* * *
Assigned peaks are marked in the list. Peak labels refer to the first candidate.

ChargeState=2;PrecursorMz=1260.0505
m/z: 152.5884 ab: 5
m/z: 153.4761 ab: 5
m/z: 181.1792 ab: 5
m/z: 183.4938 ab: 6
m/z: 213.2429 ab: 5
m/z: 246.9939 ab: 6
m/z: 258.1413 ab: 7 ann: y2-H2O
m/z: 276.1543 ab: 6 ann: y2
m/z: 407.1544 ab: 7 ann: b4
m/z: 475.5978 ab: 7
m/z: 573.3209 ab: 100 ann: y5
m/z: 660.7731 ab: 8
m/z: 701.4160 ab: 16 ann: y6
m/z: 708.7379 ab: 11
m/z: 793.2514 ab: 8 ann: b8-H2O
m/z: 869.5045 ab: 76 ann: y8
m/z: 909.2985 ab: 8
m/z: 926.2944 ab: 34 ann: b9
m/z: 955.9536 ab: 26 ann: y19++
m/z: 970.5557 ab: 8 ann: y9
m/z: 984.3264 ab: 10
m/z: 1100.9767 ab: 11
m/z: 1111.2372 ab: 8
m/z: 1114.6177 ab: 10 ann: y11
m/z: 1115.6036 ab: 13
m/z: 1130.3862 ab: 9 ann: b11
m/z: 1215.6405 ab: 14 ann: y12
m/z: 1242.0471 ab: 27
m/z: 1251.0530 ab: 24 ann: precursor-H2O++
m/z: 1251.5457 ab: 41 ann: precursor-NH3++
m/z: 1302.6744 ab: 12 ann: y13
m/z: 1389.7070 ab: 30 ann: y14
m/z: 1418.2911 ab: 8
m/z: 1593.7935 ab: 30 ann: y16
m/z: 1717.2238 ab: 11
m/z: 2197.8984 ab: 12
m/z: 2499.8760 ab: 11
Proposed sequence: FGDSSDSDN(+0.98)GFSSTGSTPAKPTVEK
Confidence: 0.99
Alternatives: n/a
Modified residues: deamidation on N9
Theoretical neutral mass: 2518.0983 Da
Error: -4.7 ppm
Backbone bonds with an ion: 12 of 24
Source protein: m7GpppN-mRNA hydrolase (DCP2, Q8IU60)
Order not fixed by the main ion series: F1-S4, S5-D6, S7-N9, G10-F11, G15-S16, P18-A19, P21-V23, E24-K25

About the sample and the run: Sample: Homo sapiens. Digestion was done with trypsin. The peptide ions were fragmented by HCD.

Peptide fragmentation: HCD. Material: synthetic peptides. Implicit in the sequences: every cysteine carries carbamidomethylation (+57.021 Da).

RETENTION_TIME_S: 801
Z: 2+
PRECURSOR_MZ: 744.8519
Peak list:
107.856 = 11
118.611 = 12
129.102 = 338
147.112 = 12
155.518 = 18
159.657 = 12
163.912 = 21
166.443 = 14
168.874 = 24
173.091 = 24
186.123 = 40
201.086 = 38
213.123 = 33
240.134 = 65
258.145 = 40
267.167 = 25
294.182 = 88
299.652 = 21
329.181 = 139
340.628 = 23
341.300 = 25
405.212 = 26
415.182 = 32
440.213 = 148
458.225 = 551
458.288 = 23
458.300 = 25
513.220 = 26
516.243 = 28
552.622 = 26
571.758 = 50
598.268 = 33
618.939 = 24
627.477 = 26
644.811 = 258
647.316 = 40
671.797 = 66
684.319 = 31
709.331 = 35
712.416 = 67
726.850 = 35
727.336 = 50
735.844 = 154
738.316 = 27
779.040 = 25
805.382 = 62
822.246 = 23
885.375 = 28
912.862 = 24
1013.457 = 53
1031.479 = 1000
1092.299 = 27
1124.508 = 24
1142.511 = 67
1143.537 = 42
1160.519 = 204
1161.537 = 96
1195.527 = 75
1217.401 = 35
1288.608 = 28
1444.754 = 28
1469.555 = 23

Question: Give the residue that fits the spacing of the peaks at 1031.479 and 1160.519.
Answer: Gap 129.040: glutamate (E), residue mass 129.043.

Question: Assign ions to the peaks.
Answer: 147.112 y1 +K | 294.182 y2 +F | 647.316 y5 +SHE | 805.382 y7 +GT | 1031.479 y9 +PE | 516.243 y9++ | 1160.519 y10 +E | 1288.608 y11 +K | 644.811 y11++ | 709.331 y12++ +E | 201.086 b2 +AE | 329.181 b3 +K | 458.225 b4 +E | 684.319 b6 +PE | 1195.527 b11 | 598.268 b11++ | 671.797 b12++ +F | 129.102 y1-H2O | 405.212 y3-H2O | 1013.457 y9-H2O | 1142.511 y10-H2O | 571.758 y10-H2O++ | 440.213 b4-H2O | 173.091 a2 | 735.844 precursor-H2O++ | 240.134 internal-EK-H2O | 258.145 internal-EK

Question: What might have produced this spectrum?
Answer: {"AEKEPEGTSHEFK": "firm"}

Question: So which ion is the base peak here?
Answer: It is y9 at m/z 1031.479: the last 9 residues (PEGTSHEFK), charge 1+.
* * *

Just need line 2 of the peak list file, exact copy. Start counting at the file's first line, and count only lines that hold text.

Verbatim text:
ChargeState=2;PrecursorMz=1260.0505